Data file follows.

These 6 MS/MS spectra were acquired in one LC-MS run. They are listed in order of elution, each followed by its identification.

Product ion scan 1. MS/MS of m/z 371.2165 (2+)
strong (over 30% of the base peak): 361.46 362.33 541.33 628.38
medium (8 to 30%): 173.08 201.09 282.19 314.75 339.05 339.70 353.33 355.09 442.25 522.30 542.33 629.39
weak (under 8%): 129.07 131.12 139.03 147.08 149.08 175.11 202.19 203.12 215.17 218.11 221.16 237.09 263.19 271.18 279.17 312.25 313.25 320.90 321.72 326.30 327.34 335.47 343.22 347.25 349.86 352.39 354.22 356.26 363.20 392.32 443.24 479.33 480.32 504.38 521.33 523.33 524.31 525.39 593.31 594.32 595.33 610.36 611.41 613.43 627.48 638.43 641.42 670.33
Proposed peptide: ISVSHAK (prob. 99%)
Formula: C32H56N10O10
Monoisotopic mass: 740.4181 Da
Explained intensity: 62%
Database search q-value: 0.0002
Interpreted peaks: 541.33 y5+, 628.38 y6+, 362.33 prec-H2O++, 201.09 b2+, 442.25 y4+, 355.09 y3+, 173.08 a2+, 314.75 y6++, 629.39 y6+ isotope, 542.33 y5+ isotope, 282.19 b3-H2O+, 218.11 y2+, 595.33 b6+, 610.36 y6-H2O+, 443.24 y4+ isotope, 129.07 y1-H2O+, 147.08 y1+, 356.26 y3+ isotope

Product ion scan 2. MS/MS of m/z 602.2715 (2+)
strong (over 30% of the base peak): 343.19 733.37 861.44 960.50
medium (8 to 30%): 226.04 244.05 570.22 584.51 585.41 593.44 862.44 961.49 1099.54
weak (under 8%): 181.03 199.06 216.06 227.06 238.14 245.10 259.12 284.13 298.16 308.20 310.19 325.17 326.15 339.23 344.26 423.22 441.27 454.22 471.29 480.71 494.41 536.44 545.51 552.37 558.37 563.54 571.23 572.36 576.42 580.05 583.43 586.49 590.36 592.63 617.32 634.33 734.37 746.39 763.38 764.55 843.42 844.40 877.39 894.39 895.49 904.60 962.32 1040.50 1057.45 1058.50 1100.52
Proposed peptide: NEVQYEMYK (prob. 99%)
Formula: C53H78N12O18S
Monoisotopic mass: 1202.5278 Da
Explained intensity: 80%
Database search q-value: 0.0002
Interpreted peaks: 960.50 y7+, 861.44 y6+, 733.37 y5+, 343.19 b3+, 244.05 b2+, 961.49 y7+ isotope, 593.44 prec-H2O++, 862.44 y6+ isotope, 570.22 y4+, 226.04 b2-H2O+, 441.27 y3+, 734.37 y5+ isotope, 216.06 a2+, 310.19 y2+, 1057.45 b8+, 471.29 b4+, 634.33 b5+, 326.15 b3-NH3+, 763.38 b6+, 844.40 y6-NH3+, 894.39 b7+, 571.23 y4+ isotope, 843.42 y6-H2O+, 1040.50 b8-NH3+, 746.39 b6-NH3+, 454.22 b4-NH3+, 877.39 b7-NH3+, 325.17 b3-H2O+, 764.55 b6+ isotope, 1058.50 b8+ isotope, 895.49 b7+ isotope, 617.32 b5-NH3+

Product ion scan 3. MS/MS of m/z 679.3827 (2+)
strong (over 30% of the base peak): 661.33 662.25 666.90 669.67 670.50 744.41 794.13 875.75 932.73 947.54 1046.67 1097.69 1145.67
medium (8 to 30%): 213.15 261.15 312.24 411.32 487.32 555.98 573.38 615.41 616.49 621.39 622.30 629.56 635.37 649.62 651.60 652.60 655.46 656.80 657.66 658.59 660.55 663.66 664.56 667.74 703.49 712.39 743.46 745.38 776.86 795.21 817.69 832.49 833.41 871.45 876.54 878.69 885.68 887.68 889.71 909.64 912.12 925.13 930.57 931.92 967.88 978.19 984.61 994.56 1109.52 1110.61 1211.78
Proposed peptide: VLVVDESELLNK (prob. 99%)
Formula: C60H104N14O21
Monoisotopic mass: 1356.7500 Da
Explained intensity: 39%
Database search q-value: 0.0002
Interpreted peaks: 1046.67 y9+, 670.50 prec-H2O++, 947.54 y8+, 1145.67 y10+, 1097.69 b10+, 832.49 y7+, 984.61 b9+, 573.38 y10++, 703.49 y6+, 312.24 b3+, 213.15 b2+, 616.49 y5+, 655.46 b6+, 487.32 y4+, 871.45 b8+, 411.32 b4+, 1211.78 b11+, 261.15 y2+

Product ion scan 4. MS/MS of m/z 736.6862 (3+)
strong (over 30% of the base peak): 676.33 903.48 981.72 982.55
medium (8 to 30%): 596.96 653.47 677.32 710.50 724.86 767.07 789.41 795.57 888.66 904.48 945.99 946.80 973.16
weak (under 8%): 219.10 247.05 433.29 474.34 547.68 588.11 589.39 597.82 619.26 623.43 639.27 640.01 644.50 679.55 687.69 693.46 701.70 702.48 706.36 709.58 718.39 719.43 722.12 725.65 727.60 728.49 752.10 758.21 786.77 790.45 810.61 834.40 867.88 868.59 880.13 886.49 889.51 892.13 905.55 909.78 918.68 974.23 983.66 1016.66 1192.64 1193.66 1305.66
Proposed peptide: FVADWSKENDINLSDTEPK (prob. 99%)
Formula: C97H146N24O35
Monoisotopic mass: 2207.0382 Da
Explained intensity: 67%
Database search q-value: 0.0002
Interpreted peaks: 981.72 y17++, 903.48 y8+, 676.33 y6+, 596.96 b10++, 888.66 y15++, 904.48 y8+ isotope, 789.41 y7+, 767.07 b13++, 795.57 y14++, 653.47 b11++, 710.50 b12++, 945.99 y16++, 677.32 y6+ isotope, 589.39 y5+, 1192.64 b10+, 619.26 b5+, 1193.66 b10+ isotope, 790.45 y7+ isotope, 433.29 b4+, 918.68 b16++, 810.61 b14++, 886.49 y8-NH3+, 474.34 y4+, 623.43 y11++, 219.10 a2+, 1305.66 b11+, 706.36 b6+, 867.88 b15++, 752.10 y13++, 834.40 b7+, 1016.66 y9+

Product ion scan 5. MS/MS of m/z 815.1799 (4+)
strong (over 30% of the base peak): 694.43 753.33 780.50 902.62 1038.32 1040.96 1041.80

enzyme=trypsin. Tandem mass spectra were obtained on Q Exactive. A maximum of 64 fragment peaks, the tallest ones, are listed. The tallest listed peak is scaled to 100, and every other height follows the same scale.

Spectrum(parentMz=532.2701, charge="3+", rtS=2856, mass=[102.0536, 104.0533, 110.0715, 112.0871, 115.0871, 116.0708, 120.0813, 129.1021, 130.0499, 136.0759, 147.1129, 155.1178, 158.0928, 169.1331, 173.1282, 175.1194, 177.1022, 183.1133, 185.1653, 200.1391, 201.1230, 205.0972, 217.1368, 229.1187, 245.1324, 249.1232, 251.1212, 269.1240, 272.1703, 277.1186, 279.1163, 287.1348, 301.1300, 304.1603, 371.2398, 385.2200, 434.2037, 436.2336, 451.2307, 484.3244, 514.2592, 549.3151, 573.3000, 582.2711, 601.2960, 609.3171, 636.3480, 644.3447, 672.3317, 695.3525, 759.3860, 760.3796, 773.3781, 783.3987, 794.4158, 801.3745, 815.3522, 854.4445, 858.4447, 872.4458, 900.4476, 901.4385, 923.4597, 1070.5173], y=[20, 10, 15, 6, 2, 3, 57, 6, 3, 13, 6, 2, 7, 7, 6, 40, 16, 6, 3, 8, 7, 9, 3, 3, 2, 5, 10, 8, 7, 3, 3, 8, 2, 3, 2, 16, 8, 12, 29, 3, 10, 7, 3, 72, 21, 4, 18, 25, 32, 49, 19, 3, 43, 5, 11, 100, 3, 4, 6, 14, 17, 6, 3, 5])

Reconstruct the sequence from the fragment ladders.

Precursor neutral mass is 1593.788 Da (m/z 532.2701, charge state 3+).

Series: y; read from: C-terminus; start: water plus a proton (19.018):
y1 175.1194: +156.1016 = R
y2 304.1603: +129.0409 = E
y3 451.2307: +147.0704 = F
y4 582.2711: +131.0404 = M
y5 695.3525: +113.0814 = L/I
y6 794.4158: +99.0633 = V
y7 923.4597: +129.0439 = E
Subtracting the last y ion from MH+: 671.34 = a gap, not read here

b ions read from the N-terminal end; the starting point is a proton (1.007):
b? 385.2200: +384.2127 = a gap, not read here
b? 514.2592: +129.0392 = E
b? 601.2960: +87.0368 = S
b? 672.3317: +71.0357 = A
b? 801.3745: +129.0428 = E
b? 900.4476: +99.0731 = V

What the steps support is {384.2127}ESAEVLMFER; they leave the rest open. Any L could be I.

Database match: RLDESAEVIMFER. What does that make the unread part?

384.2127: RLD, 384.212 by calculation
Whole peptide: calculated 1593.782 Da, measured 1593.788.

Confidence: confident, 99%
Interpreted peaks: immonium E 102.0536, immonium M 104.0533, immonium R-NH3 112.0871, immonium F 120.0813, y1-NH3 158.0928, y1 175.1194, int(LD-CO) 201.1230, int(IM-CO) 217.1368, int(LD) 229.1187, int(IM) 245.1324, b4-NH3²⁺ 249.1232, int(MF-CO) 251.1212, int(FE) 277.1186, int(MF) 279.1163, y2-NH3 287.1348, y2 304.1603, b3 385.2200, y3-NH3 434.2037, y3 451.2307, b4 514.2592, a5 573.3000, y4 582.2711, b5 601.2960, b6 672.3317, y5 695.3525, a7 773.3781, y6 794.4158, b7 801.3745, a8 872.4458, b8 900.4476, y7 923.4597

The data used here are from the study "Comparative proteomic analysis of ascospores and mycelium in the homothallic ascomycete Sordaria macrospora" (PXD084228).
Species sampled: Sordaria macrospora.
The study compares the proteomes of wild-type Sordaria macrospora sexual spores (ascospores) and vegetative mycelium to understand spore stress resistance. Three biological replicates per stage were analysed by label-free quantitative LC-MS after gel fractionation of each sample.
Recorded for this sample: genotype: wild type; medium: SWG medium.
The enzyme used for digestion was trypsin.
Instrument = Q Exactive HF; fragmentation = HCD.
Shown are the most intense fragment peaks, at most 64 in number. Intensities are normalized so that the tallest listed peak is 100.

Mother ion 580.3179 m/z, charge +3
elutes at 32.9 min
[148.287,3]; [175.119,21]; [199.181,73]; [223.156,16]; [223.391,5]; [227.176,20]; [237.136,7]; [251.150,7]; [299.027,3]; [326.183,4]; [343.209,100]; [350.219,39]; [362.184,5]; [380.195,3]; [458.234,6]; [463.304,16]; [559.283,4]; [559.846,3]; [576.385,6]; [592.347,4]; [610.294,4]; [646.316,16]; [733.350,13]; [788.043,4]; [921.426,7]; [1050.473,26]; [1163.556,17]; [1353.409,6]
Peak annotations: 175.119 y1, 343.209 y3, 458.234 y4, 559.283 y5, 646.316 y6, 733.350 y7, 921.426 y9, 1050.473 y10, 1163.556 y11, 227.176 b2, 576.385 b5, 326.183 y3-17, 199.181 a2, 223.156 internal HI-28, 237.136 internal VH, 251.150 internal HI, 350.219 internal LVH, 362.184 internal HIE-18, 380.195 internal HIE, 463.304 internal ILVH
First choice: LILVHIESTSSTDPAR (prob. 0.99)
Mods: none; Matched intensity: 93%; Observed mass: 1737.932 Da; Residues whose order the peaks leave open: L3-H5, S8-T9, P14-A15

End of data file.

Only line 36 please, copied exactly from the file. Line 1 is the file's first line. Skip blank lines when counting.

Formula: C97H146N24O35